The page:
Tag: Bulls

Bulls let Dennis Rodman take vacation during NBA title-winning season, Michael Jordan dragged him back

One of the most shocking parts about the Chicago Bulls’ 1997-98 championship run was when Dennis Rodman took a vacation to Las Vegas in the middle of the season, which was documented in “The Last Dance” on Sunday.

Rodman was described as the “model citizen” in the days and games that Scottie Pippen was out with an injury. However, once Pippen returned, Rodman was described as becoming “dramatic, drinking, partying and losing his connection with reality.”

Rodman asked the team for a vacation and was allowed to go to Las Vegas for “48 hours,” which was met by Michael Jordan’s skepticism.

DENNIS RODMAN: 5 THINGS TO KNOW ABOUT THE FORMER BULLS STAR

“You let him go on vacation, we’re not going to see him,” Jordan said. “You let him go to Vegas, and we’re definitely not going to see him.”

Carmen Electra, Rodman’s girlfriend at the time, talked about the wild moments of being with Rodman in Las Vegas. She said it was an “occupational hazard” to be his girlfriend.

RODMAN RULES: ARMSTRONG TALKS RODMAN’S ROLE IN BULLS TITLES

Jordan said he had to go to Las Vegas himself and get Rodman out of his hotel room.

“He didn’t come back on time, we had to go get his a** out of bed,” Jordan said. “I’m not going to say what was in his bed, where he was, blah blah blah.”

Giving Rodman a long leash appeared to be the secret sauce that blended the Bulls perfectly together.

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The future Hall of Famer was still a rebounding machine. He led the NBA with 15 rebounds per game during the 1997-98 season.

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‘The Last Dance’ Episode 3: Dennis Rodman’s time with Michael Jordan’s Bulls

Michael Jordan was the quintessential franchise player. Scottie Pippen was the prototypical sidekick. Rodman was the wild card of all wild cards, dating the likes of Madonna and Carmen Electra while dyeing his hair and accessorizing with countless tattoos and nose rings.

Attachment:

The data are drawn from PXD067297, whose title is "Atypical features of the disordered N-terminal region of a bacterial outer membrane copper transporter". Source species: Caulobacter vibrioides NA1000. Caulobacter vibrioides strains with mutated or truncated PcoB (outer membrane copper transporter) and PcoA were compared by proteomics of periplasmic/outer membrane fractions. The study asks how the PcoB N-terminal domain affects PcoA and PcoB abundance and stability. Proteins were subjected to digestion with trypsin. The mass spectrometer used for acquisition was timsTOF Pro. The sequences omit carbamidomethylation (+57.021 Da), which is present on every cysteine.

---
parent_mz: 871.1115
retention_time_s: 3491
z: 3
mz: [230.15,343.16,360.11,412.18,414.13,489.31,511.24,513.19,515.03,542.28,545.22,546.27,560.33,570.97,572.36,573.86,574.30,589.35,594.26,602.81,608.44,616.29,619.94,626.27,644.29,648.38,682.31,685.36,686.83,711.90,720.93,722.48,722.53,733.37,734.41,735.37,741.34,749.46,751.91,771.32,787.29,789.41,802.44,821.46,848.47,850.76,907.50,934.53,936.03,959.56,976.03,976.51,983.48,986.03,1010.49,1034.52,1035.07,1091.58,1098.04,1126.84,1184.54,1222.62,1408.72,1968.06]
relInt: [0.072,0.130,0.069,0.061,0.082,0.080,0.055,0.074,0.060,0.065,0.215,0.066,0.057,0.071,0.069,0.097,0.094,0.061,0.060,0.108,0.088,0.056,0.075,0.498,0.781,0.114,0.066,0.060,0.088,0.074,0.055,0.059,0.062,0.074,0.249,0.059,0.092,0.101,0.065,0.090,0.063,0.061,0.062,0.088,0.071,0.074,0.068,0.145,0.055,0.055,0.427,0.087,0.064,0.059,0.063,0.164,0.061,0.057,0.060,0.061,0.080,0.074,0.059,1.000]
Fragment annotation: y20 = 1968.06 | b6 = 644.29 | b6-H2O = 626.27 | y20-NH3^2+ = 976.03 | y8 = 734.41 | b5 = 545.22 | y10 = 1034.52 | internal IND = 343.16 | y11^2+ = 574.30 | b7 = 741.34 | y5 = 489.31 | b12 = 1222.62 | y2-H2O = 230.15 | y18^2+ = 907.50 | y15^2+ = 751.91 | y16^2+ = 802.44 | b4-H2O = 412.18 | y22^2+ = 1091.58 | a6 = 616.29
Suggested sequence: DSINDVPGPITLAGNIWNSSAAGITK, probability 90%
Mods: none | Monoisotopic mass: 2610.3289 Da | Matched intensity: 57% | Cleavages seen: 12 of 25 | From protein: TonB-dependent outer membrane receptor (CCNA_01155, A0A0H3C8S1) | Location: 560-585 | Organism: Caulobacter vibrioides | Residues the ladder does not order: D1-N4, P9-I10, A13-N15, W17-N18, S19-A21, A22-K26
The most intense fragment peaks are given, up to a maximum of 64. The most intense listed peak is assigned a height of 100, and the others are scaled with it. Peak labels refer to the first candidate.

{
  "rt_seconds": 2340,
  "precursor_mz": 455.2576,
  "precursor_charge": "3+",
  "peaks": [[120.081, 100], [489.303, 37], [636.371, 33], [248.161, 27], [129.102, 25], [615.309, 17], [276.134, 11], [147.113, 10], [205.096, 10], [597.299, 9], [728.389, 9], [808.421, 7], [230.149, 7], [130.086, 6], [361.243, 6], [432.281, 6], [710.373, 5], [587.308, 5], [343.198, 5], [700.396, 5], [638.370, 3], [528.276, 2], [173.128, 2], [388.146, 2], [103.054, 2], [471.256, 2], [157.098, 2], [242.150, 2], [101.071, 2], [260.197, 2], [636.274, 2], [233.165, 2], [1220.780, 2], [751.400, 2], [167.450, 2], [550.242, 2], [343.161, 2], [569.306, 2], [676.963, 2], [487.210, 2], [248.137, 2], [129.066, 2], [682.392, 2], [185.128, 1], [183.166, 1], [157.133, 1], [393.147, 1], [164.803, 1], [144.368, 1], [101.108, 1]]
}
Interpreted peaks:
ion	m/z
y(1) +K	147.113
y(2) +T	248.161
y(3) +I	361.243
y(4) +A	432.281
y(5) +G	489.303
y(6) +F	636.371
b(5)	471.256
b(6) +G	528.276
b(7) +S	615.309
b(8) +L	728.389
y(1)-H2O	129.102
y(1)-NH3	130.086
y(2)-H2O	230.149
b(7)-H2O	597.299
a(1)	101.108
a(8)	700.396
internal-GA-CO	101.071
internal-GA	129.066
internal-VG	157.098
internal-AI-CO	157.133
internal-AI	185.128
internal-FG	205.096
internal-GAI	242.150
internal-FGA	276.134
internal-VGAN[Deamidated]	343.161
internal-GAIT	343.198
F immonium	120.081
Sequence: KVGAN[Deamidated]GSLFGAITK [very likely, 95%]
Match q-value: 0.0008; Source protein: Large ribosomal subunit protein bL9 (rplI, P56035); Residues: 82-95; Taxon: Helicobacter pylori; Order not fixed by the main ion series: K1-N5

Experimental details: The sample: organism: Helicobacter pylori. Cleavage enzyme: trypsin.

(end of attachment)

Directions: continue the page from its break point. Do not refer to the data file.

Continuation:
His antics were impossible to ignore, but Rodman was content to operate in the shadows on the court. He welcomed tough defensive assignments, mastered rebounding angles, played with boundless energy and never worried about his own scoring. He was already well into his 30s by the time he arrived in Chicago, but he still laid out horizontally chasing loose balls and hounded opponents on defense.

His excellence shouldn’t be overlooked or undersold. A seven-time rebounding champion and one of the premier defenders of his era, “The Worm” earned five championship rings during his Hall of Fame career.

“I created this monster,” Rodman said in a recent video interview, referring to his wild persona. “Nobody could say anything bad about me as a teammate. If you take me away from this [Bulls] team, do they still win a championship? I don’t think so.”

Like Pippen, Rodman overcame serious poverty to make his mark at a small-time college not known for producing NBA talent. “The Last Dance” unearthed remarkable footage of a hyperactive Rodman flying around the court at Southeastern Oklahoma State, but his delayed basketball journey saw him last until the second round of the 1986 draft. He didn’t make his NBA debut until he was 25.

“I lived in the street for two years,” he said in an interview. “I could have been a drug dealer. I could have been dead. I don’t know why I never did that drug stuff, but I never did. I’d just sit there and watch them do it.”

Rodman emerged as a key role player for the Detroit Pistons in the late 1980s. Isiah Thomas said Rodman arrived to the “Bad Boys” as an “innocent, beautiful” person who was “a little naive about the world,” but his tenacity made him a natural fit. Coach Chuck Daly compared Rodman’s spirit to a “mustang,” while Rodman said his aggravating style of play was akin to “that rash you can’t get rid of.”

As Rodman acclimated to Detroit, Jordan and Pippen were climbing the standings in Chicago. Unleashed by Doug Collins, then an energetic young coach, Jordan established himself as the NBA’s signature player, winning the MVP award, Defensive Player of the Year honors and the Slam Dunk Contest.

During the 1989 playoffs, Jordan hit “The Shot” over Craig Ehlo to eliminate the Cleveland Cavaliers. For Jordan, who celebrated his series clincher by jumping and wildly pumping his fist, it was a turning point.

“We finally got over the hump of a loser’s mentality,” Jordan said, gleefully recalling his reaction at the time. “Get the f— out of here. Whoever’s not with us, all you f—ers go to hell.”

Chicago and Detroit were on a collision course. Rodman, with his length, physicality and peskiness, was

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